Friday, March 3, 2017

Sixteen Candles

Well .. more than that actually. The S&P500 2-Hr Chart that we showed yesterday is now out to 114 candles, and will likely make the typical 120 - 160 candles before a fourth wave, minuet (iv) attacks the lower trend channel line. For consistency, here is a repeat of that chart.

SP500 2-Hour Chart with 114 Candles

Of interest, prices have traded below the mid-channel line, which is a likely sign that wave minuet (iv) has begun. And in the bottom indicator panel, the Elliott Wave Oscillator continued to decline. Since the peak of the EWO was about 30 - 31, we would expect the final value of the EWO to be between +10% to -40% of peak. And that means anywhere between about +3, and -12 in terms of the raw indicator value.

In the upper indicator RSI(14) panel, we see that the RSI made a lower low which is "confirmation of a lower low" only. Today's low was lower than yesterday's. It really doesn't tell a lot yet.

In the very choppy decline, downward so far, it is "likely" only three-waves down or a part of three waves down have been made, so far, as it is very difficult to count the downward wave using The Eight Fold Path Methodology. If it turns out to be three-waves down that ended today, then it could be the sub-minuet 'a' wave of a flat. And the 'b' wave of a flat must go back to within 90% of the high of wave ((iii)). And, this 'b' wave could go as high as 138.2% times the height of the 'a' wave; yes, over the prior high, before it's 'c' wave came tumbling down to attack the lower channel line.

It turns out that a 38.2% retrace on wave minuet (iii) would take prices back down to the 2350 level. And, we are nowhere near there yet. The 'c' wave of a flat could easily do that.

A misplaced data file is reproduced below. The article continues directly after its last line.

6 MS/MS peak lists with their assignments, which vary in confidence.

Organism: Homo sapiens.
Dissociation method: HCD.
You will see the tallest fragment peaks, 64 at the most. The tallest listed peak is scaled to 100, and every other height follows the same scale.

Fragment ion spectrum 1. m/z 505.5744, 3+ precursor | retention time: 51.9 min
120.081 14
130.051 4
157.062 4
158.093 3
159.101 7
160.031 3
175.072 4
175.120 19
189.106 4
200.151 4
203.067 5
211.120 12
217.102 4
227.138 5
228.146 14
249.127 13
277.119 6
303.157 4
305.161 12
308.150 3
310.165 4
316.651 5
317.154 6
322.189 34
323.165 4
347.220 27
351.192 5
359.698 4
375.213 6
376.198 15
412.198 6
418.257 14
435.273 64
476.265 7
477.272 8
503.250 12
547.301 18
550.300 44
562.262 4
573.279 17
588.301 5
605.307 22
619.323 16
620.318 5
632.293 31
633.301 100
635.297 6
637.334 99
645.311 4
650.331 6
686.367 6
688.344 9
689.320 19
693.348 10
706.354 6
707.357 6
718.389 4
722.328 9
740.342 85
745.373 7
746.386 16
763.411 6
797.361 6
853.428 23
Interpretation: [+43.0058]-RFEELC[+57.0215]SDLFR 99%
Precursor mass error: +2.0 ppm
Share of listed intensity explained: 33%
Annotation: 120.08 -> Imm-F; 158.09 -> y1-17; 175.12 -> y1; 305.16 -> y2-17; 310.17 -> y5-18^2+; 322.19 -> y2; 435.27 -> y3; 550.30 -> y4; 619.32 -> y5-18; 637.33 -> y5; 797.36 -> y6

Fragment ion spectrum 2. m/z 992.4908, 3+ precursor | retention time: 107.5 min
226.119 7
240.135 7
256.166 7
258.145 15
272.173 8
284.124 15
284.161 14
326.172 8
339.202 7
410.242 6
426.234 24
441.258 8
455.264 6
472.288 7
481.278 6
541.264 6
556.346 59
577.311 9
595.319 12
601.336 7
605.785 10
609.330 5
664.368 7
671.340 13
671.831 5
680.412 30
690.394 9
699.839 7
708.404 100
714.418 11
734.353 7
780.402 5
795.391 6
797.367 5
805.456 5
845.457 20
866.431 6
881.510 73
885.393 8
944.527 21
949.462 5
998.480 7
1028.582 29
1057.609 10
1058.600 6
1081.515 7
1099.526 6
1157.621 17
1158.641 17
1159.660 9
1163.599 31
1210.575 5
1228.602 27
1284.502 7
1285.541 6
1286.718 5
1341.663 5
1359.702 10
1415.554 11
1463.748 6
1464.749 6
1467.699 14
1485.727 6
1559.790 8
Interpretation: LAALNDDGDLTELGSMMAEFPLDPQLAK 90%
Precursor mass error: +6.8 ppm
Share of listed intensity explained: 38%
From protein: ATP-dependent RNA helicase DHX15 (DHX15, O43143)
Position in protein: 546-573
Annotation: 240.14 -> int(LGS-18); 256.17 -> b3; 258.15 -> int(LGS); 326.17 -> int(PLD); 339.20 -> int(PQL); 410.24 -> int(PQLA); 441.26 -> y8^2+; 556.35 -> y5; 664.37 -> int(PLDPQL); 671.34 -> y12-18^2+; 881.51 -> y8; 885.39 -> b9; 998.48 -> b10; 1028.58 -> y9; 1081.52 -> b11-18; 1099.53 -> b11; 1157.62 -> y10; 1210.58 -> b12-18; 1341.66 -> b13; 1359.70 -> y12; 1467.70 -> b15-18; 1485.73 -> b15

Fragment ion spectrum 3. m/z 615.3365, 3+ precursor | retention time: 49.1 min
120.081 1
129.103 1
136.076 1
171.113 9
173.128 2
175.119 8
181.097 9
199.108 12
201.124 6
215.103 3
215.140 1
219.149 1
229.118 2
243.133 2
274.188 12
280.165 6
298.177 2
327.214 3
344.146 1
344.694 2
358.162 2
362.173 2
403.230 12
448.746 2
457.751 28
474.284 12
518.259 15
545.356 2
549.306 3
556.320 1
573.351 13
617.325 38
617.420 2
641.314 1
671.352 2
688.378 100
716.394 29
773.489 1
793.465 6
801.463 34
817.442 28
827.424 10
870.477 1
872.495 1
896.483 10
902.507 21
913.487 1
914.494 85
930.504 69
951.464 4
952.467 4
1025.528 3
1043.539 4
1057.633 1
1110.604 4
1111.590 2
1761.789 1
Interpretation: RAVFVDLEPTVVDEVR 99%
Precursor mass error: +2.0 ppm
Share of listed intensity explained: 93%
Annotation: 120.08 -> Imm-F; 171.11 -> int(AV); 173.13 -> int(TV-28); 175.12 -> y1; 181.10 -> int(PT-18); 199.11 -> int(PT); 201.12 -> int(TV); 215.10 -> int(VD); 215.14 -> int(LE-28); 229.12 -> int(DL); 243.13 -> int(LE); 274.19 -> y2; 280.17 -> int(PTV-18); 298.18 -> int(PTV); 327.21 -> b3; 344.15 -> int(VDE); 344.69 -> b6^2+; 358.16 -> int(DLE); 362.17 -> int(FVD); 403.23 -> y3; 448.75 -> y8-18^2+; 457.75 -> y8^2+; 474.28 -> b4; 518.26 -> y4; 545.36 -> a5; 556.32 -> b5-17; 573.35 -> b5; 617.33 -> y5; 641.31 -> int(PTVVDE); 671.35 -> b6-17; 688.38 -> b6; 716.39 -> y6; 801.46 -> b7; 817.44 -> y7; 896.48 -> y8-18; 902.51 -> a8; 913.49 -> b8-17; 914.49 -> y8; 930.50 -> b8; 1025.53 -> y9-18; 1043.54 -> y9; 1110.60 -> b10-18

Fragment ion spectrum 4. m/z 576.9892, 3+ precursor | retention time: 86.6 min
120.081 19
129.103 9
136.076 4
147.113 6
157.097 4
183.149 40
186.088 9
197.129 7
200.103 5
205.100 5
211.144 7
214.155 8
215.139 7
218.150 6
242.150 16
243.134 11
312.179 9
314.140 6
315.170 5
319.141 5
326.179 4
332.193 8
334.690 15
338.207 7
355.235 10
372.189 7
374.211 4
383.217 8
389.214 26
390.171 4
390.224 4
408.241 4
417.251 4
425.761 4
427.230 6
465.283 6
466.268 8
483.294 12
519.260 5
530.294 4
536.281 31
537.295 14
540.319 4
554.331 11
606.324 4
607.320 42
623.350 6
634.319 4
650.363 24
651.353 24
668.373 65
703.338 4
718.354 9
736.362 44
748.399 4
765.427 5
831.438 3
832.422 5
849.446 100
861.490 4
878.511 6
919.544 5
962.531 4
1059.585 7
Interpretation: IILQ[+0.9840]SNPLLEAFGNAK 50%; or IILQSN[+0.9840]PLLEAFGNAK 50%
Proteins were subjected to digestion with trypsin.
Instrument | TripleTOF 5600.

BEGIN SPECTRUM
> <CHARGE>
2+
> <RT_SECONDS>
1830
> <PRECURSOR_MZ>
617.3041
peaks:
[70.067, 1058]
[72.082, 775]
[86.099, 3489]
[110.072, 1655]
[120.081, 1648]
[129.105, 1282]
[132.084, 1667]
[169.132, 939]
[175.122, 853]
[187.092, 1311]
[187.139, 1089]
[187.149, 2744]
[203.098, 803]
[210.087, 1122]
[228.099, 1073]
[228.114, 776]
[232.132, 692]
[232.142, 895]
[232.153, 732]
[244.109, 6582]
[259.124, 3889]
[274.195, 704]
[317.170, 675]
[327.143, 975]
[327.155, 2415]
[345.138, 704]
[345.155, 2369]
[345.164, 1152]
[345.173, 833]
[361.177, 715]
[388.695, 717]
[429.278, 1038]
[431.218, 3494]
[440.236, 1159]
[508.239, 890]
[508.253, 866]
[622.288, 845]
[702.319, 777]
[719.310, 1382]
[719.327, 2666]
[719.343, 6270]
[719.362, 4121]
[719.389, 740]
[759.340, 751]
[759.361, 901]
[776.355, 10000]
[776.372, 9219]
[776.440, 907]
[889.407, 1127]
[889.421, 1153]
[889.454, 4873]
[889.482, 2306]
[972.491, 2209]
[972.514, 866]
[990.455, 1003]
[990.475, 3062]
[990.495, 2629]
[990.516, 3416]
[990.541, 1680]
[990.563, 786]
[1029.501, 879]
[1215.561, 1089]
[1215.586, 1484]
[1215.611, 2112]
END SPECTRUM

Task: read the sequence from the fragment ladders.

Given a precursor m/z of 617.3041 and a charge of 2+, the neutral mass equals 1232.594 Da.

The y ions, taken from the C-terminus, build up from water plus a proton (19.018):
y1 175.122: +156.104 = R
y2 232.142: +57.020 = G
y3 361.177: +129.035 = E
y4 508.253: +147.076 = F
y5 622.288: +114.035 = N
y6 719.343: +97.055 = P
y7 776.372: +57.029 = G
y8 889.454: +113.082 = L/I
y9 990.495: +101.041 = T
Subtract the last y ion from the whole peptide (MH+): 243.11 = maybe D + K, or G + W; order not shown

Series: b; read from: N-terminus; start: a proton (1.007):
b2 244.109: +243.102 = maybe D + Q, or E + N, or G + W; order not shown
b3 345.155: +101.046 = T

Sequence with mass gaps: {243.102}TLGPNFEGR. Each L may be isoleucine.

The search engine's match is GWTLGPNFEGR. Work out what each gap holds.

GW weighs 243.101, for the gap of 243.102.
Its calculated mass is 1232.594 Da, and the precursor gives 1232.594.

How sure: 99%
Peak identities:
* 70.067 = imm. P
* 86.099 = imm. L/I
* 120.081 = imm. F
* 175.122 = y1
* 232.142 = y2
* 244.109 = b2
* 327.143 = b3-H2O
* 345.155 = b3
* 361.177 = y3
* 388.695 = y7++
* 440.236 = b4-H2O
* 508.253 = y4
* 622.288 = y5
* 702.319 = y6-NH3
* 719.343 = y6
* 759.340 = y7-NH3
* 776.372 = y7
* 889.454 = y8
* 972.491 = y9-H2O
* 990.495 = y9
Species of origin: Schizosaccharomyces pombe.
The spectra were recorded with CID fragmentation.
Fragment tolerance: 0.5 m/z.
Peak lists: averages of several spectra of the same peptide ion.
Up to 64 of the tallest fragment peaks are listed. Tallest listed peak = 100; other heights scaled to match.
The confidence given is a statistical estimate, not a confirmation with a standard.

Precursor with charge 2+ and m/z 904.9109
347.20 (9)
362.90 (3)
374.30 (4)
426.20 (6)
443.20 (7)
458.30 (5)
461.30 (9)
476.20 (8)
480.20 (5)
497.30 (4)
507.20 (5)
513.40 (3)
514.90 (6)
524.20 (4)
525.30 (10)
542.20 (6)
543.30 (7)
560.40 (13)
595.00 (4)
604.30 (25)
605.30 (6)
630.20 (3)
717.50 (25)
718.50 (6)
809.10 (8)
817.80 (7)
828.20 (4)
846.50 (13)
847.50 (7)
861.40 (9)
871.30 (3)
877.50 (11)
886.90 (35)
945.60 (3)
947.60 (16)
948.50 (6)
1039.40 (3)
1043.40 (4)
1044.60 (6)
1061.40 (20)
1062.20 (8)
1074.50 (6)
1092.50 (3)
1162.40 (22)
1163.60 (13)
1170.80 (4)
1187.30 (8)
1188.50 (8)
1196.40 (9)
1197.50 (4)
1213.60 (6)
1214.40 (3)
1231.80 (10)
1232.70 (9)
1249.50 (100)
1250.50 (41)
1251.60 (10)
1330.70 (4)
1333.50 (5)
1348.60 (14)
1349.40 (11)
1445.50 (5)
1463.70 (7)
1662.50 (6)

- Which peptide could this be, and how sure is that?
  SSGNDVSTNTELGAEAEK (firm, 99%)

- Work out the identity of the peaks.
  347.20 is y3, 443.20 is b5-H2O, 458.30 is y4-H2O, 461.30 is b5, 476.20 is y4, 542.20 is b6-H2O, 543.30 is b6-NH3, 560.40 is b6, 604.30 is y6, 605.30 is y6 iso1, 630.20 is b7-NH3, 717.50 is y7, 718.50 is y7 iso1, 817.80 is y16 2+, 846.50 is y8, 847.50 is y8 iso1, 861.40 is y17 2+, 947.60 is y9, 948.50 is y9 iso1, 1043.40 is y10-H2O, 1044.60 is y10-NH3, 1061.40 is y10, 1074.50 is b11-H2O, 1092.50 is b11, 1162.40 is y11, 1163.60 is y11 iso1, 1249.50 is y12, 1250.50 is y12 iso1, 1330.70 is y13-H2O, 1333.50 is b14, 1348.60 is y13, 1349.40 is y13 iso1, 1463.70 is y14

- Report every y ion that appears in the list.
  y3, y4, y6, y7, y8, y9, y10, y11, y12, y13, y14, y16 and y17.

The second potential path is that the choppy downward waves are really a "five", or just part of a "five" and this would allow three weak waves upward, before another "five" down to complete a larger zigzag which would only be the first 'a' wave down of triangle. This second path is slightly less favored, and may be needed to waste time until the Federal Reserve's interest rate announcement this month. We'll see,

Fourth waves are tricky. They are like teenagers at the age connoted by the title. It is why I have coined the term "The Fourth Wave Conundrum" for these waves. It is because there are so many styles of flats, triangles or combination waves that can happen in this position before the final top that it makes it inherently difficult to predict the exact top. You thought it was you? No, the difficulty is inherent in wave theory itself.

If you are interested to see a 'b' wave that goes exactly to 138.2% before reversing, it just so happens I counted this one out in the live chat room today. It's on the March, 2017 US Dollar Index Futures (4 Hour) chart. And, the picture of it is below.

US Dollar Index Mar '17 Futures (4 Hr) - b wave at 138.2%

After the peak of the wave on Feb 15th, there is an 'a' wave down, and then there is a clear three wave sequence upward (it actually counts as seven waves which is still not impulsive). It hits the 138.2% mark like there was a target on it, and after the reversal, there are now downward overlaps of both wave peaks - which pretty much seals the deal.